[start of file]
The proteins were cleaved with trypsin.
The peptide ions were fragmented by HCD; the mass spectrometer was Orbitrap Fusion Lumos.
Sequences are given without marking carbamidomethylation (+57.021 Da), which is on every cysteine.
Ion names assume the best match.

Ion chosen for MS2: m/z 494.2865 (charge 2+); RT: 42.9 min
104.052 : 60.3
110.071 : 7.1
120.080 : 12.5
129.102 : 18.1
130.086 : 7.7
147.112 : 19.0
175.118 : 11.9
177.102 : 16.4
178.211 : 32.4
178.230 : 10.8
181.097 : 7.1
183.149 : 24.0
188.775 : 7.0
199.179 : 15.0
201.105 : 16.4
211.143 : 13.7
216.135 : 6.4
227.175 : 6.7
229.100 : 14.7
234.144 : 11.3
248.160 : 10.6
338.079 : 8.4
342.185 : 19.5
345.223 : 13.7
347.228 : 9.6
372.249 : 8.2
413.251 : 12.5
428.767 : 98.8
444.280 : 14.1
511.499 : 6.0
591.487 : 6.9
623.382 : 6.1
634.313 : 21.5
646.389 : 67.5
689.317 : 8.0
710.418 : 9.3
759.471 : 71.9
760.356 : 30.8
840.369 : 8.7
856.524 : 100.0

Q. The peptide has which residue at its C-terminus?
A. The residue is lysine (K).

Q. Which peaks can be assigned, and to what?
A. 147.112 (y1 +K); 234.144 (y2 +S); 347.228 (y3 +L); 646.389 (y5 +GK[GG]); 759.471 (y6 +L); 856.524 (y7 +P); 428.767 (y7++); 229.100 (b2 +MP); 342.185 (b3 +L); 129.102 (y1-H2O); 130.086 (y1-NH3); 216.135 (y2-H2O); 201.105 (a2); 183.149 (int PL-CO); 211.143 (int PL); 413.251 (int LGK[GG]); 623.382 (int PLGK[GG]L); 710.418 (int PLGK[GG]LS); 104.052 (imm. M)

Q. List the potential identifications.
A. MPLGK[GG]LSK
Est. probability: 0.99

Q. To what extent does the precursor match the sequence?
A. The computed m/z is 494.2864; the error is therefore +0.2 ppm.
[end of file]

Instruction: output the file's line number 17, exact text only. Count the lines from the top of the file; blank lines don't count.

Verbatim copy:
183.149 : 24.0